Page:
The Nobel committee said they wanted to support Mr Obama's approach
US President Barack Obama has been awarded the 2009 Nobel Peace Prize.
The Nobel Committee said he won it for "his extraordinary efforts to strengthen international diplomacy and co-operation between peoples".
The committee highlighted Mr Obama's efforts to support international bodies and promote nuclear disarmament.
Mr Obama - woken up with the news early on Friday - said in an address at the White House that he was "surprised and deeply humbled" by the award.
He said he did not feel he deserved to be in the company of some of the "transformative figures" who had previously received the award.
Speaking outside the White House, he said he would accept the prize as a "call to action".
There were a record 205 nominations for this year's peace prize. Zimbabwean Prime Minister Morgan Tsvangirai and Chinese dissident Hu Jia had been among the favourites.
Instead the committee chose Mr Obama, who was inaugurated less than two weeks before the 1 February nomination deadline.
There was widespread surprise at the committee's decision. While world leaders were largely supportive of the award, thousands of people have contacted the BBC with more sceptical views.
An estimated 75% of comment sent to the BBC expressed surprise at the award. Some said awarding the prize to Mr Obama was plain wrong, others that the decision had come too soon, before he had made any concrete foreign policy achievement.
Paul Reynolds BBC News, London
The award is certainly unexpected and might be regarded as more of an encouragement for intentions than a reward for achievements.
After all, the president has been in office for a little over eight months and he might hope to serve eight years. His ambition for a world free of nuclear weapons is one that is easier to declare than to achieve and a climate control agreement has yet to be reached.
Indeed, the citation indicates that it is President Obama's world view that attracted the Nobel committee - that diplomacy should be founded "on the basis of values and attitudes that are shared by the majority of the world's population".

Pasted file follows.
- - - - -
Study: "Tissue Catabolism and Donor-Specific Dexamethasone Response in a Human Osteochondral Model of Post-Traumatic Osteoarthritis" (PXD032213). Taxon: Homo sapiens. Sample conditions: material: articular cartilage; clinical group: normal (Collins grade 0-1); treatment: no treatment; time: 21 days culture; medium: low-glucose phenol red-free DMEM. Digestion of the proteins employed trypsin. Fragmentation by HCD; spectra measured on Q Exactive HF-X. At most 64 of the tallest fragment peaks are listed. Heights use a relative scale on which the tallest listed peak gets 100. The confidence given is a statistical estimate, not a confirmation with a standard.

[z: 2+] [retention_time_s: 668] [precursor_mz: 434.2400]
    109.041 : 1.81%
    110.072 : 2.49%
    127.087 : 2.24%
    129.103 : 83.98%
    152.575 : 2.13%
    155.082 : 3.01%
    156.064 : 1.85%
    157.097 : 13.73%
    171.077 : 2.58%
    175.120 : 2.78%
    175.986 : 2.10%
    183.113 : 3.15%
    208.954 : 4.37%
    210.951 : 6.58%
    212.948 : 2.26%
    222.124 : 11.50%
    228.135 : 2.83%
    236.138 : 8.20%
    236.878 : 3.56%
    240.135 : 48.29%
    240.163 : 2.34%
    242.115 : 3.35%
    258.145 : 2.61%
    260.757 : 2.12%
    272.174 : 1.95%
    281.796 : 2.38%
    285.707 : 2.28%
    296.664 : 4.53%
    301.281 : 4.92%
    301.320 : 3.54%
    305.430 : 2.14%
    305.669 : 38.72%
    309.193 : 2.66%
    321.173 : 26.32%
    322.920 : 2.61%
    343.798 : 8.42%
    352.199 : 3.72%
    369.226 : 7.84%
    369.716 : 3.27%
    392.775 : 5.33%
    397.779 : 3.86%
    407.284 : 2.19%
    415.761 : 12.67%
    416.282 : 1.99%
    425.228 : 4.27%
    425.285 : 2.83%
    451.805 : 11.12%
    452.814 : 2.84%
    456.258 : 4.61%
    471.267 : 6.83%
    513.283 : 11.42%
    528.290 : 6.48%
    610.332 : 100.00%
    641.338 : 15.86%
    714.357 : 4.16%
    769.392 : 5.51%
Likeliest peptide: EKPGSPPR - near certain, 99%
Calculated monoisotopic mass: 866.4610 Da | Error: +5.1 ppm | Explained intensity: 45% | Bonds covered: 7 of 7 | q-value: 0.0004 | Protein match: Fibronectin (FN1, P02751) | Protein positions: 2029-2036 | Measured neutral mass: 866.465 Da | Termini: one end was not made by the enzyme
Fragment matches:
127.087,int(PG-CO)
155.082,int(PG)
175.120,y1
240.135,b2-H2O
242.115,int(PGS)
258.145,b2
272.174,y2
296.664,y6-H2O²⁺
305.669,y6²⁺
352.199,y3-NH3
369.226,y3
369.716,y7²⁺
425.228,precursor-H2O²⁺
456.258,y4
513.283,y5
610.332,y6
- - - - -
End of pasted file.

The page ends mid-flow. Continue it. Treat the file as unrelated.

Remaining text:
The Nobel laureate - chosen by a five-member committee - wins a gold medal, a diploma and 10m Swedish kronor ($1.4m).
"Only very rarely has a person to the same extent as Obama captured the world's attention and given its people hope for a better future," the Norwegian committee said in a statement.
"His diplomacy is founded in the concept that those who are to lead the world must do so on the basis of values and attitudes that are shared by the majority of the world's population."
Asked why the prize had been awarded to Mr Obama less than a year after he took office, Nobel Committee head Thorbjoern Jagland said: "It was because we would like to support what he is trying to achieve".
"It is a clear signal that we want to advocate the same as he has done," he said.
He specifically mentioned Mr Obama's work to strengthen international institutions and work towards a world free of nuclear arms.
Reaction to the committee's decision from around the world was swift and varied.
There was already a huge weight of responsibility on Obama's shoulders, and this medal hung round his neck has just made it a little heavier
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